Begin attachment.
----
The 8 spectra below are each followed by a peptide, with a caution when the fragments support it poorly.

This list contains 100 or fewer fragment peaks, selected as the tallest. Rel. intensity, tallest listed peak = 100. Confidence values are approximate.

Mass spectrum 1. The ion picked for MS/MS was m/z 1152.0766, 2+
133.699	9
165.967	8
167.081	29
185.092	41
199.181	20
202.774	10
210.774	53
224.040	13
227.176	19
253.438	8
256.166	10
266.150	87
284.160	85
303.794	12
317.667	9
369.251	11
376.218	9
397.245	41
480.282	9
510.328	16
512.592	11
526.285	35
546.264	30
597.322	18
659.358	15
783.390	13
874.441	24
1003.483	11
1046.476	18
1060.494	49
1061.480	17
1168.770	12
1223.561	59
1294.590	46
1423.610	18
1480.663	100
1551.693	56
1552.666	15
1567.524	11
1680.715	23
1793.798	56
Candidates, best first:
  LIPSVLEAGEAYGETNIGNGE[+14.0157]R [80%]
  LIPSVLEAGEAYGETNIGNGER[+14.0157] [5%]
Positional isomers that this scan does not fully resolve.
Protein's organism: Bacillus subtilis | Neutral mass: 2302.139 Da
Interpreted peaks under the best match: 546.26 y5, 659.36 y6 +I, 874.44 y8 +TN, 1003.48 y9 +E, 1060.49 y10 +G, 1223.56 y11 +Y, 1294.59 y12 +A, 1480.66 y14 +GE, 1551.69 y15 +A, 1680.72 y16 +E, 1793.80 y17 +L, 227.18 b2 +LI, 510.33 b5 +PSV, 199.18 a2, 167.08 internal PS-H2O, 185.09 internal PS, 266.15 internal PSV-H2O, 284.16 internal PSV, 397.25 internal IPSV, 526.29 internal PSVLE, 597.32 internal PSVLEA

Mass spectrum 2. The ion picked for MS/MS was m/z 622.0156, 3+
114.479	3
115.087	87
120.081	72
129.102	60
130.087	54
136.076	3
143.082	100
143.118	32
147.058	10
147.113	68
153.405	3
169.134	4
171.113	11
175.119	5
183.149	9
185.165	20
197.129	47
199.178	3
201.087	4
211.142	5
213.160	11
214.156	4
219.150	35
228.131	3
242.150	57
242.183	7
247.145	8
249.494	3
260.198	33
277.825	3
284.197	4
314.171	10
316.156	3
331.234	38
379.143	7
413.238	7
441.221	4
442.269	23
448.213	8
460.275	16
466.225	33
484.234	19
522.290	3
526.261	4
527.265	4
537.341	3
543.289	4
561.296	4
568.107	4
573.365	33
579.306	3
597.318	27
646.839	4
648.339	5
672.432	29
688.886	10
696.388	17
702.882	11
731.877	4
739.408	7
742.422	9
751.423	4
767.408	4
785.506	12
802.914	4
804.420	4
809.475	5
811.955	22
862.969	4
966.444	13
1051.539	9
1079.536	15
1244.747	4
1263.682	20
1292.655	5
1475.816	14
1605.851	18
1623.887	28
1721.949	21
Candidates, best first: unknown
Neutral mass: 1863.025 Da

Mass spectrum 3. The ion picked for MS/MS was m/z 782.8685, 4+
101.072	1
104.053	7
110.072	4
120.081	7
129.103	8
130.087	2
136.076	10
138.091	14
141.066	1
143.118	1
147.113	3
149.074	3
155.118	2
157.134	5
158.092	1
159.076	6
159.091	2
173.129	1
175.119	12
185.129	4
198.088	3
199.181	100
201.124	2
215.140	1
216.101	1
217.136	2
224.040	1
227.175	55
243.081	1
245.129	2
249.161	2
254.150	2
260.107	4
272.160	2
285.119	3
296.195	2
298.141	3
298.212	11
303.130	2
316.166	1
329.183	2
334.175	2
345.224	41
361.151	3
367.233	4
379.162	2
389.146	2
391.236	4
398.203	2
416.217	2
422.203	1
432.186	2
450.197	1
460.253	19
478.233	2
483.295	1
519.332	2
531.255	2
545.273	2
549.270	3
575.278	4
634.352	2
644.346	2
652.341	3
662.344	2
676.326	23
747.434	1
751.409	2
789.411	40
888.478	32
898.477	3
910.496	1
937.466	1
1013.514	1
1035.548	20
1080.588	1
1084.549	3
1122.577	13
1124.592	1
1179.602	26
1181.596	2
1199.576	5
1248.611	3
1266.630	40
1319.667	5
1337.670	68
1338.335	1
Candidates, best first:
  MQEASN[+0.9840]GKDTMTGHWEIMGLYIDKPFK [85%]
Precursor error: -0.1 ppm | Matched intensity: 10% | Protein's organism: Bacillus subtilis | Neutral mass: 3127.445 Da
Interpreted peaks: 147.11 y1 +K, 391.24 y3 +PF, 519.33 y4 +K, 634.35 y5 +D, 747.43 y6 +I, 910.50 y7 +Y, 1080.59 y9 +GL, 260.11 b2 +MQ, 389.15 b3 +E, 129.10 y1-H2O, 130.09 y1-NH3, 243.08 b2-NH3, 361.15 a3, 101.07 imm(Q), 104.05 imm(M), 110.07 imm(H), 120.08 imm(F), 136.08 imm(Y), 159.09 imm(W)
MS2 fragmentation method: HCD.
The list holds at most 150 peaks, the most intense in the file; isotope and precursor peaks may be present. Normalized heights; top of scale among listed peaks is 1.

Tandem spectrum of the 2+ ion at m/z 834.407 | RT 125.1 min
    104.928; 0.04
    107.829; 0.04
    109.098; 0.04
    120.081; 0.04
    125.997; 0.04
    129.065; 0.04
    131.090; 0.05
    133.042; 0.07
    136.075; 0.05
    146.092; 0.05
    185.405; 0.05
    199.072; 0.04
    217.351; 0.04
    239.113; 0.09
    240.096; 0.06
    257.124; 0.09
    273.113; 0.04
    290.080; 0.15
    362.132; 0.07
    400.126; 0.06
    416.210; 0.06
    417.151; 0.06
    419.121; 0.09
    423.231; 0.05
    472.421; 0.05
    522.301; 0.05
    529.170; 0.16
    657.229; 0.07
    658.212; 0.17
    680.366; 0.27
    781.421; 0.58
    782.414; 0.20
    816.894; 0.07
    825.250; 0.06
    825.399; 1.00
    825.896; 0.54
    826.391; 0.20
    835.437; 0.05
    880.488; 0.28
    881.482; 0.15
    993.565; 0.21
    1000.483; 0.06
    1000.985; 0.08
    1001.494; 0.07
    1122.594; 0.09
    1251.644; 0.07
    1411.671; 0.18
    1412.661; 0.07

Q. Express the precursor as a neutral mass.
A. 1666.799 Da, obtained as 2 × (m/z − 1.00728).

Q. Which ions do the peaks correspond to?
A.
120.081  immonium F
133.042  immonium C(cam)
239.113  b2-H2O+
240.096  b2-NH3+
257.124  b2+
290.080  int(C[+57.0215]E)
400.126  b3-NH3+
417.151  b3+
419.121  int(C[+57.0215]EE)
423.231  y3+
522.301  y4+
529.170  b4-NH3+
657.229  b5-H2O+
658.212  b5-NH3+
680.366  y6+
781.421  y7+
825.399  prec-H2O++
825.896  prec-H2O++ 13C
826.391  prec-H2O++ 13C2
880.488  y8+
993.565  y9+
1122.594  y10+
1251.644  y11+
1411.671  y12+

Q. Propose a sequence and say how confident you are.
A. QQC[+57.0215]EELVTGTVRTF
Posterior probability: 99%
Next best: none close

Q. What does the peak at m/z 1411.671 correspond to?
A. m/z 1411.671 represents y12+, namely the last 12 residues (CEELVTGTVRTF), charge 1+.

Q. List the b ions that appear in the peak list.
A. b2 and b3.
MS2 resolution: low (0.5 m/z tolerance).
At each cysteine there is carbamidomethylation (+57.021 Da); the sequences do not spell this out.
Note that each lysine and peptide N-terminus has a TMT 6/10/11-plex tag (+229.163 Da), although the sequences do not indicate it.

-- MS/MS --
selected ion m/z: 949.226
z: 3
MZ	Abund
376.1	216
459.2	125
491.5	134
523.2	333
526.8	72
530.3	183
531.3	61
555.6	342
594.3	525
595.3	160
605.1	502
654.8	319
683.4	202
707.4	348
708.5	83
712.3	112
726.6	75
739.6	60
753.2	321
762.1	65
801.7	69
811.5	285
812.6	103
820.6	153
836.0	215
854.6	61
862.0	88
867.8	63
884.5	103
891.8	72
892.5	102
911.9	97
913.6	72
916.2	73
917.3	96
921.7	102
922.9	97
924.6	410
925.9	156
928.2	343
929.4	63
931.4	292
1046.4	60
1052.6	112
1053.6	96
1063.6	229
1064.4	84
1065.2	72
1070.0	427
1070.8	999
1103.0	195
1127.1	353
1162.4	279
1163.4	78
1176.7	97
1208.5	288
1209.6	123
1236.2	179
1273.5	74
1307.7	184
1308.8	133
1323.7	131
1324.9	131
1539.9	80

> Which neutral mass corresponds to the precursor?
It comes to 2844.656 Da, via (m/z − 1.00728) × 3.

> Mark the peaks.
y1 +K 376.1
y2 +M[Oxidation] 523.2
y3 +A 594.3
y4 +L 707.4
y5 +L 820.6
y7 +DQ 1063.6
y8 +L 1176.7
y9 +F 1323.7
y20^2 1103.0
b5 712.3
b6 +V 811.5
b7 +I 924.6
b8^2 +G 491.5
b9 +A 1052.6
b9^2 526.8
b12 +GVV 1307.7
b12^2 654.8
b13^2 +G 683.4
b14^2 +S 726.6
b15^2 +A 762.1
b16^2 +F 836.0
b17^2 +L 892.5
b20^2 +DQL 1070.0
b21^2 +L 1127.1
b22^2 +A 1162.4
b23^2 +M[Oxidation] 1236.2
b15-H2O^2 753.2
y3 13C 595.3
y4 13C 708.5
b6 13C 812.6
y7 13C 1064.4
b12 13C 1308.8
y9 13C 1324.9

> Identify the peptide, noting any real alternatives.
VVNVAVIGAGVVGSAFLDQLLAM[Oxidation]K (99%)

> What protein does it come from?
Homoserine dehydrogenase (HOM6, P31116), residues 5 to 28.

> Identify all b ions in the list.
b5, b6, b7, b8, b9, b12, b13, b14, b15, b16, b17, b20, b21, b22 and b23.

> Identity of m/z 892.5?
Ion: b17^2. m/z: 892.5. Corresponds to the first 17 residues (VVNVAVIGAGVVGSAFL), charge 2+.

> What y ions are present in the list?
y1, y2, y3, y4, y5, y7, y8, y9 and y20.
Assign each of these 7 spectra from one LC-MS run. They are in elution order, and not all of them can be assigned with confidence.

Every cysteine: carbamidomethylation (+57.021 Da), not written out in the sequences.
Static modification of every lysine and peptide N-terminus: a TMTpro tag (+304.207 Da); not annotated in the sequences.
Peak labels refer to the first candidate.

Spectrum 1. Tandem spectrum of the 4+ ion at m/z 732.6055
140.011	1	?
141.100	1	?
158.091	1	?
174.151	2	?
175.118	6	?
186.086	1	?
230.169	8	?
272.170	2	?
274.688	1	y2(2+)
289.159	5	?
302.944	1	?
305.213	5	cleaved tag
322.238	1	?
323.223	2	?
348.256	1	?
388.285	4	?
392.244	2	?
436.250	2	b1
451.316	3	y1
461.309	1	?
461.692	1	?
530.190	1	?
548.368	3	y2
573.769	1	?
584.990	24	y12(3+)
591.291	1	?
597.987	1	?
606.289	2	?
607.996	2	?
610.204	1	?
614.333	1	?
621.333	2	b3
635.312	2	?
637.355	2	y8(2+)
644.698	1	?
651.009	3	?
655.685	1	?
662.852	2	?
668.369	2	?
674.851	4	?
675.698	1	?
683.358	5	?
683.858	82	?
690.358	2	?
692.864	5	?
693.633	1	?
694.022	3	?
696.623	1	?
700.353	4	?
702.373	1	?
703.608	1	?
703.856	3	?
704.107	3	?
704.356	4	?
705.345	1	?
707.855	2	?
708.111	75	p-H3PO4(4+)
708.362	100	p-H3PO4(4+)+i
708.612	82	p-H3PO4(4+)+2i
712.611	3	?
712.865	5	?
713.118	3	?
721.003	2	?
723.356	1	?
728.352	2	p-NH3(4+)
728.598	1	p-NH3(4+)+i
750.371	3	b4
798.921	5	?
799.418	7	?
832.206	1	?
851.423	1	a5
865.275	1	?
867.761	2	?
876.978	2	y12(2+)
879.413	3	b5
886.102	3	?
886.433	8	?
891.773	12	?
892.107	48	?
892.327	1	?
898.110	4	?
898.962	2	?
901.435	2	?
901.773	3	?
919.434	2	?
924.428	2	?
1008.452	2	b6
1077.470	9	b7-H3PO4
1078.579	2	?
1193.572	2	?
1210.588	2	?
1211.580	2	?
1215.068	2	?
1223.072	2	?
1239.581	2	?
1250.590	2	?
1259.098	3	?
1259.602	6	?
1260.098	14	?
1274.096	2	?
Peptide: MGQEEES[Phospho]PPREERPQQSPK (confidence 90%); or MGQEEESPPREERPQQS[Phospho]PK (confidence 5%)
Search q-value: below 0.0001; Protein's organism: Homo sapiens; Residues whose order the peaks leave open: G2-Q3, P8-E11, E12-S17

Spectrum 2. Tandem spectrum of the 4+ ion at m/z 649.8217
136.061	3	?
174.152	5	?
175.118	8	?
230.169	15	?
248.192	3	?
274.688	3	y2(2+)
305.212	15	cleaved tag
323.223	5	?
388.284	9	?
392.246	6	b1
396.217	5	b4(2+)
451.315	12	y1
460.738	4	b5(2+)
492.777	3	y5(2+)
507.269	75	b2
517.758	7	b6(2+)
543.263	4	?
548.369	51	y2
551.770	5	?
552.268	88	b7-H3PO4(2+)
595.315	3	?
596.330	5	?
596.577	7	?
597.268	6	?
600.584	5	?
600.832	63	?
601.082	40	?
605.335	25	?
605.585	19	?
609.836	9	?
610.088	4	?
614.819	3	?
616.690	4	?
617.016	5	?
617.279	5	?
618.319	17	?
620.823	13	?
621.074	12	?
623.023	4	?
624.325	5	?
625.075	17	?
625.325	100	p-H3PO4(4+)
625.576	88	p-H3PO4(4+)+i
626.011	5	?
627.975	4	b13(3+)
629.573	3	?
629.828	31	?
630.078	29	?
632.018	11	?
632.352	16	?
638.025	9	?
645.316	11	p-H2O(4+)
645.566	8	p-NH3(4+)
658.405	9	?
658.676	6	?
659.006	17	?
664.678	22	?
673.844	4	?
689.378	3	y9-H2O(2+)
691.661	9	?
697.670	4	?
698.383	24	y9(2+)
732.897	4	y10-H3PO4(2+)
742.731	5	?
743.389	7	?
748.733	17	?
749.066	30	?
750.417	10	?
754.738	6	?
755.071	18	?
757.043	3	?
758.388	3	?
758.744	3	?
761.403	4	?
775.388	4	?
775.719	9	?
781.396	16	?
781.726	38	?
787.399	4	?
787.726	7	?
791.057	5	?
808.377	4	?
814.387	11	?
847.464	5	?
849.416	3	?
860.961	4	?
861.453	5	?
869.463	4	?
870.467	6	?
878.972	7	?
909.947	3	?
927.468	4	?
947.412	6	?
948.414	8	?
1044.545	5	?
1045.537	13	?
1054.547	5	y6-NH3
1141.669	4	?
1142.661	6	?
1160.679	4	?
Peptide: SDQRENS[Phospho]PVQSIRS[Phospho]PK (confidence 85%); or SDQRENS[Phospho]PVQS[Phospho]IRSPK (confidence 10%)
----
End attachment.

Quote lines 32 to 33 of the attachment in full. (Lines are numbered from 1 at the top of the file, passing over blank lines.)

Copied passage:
1046.476	18
1060.494	49